A Filipina caregiver set a legal precedent last month when she was granted resident status in Israel on humanitarian grounds, due to her closeness to the family for whom she worked.
But on Wednesday, the Population and Immigration Authority appealed the decision to the Supreme Court in an effort to have it reversed.
The Jerusalem District Court based its decision on the worker's ties to the family of the elderly man whom she cared for over a decade, and because she has no family that she is in touch with in the Philippines. The Population Authority claims, however, that the court's decision would create a new path to immigrant status for foreign workers who have come to Israel to work as in-home caregivers and remain for the long term by claiming close ties to the patients’ families.
50-year-old Rotshelle Mendel cared for disabled war veteran Michael Gabbay for 13 years until his death in 2015. Population Authority regulations require that foreign caregivers return to their home countries once their jobs in Israel end, and as a result, the authority revoked Mendel’s work permit. Mendel had developed a close relationship with Gabbay’s family and continued to live with his widow Oshra, and filed a request to remain in Israel on humanitarian grounds. Oshra Gabbay stated that she viewed Mendel as her daughter and that she wants to continue living together.
In 2017, an appeals tribunal denied Mendel’s request and she appealed the decision to the Jerusalem District Court. District Court Judge Arnon Darel granted the appeal and ruled that the case presented “special and exceptional circumstances” and do not represent the case of every foreign worker in the country. The judge cited Mendel’s age and her 17-year legal stay in Israel to support his decision to grant the appeal. He also noted the absence of any contact with relatives in the Philippines or other connections to that country as well as her unique ties to the Gabbay family, based on evidence the family provided. If Mendel were to return to the Philippines, the judge found, it would cause “considerable difficulties,” for the Gabbays.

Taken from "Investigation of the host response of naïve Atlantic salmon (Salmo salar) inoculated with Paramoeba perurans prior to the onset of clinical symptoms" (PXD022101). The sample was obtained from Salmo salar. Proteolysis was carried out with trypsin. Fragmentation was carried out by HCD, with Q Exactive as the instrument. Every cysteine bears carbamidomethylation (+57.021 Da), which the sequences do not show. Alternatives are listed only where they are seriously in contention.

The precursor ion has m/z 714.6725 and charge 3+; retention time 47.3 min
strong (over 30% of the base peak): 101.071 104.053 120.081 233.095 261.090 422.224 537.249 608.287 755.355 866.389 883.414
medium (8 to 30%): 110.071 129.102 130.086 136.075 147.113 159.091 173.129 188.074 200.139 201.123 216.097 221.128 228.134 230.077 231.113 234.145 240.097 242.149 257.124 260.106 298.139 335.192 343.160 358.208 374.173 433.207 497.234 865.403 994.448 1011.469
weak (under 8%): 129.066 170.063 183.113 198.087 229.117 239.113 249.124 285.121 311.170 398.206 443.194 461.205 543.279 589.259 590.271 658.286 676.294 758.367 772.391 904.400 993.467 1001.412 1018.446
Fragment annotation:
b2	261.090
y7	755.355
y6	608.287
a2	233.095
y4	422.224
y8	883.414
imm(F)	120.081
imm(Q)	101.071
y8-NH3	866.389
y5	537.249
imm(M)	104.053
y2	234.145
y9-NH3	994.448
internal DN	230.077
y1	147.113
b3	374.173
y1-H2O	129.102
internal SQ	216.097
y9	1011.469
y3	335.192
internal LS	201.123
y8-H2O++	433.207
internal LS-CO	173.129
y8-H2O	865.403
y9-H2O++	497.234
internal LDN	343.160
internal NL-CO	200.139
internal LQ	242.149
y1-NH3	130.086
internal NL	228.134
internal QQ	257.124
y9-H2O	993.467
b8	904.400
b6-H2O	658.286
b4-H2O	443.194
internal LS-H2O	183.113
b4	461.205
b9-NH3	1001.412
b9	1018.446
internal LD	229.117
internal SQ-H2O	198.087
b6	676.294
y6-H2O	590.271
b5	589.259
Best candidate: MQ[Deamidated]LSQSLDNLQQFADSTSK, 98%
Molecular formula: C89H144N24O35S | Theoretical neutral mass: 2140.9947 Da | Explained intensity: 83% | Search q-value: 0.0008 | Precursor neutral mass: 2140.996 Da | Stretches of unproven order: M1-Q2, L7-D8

In appealing to the Supreme Court, the Population Authority said that Judge Darel’s decision was based on “fundamental errors,” as they described them.
“With regard to everything related to foreign workers in the field of custodial nursing care, [the Knesset] chose a clear balance point," the authority wrote in its appeal. It allows for patients to continue to stay with legal caregivers, while giving the country the authority to control who enters the country and settles there. The authority added that the district court ruling struck a different balance, which conflicts with the government policy of limiting the employment of foreign workers in Israel.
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“All the more so, it is not interested in their settling in Israel at the end of their maximum period of employment,” the Population Authority said, adding that the ruling would have implications for Israel’s immigration policy and could make it more difficult for the state to permit prolonged periods of employment with one employer.
Mendel had come to Israel knowing that her work permit was for a limited period, the authority argued, and had no legitimate expectation to be able to stay on after her job in Israel ended. Mendel had arrived in the country at the age of 33, after many years in the Philippines, and visited the Philippines four times while living in Israel, the authority noted. She is in touch with her sister who lives in London, and has a brother in the Philippines with whom she does not speak and another brother who is a sailor.
The Tomer Warsha law firm, which has represented Mendel, said in response that the Supreme Court should deny the Population Authority’s appeal from the outset. “The district court issued a highly reasoned, correct and fair ruling," finding a number of reasons to grant Mendel resident status, the firm stated, adding that it expects to prevail in the Supreme Court as well.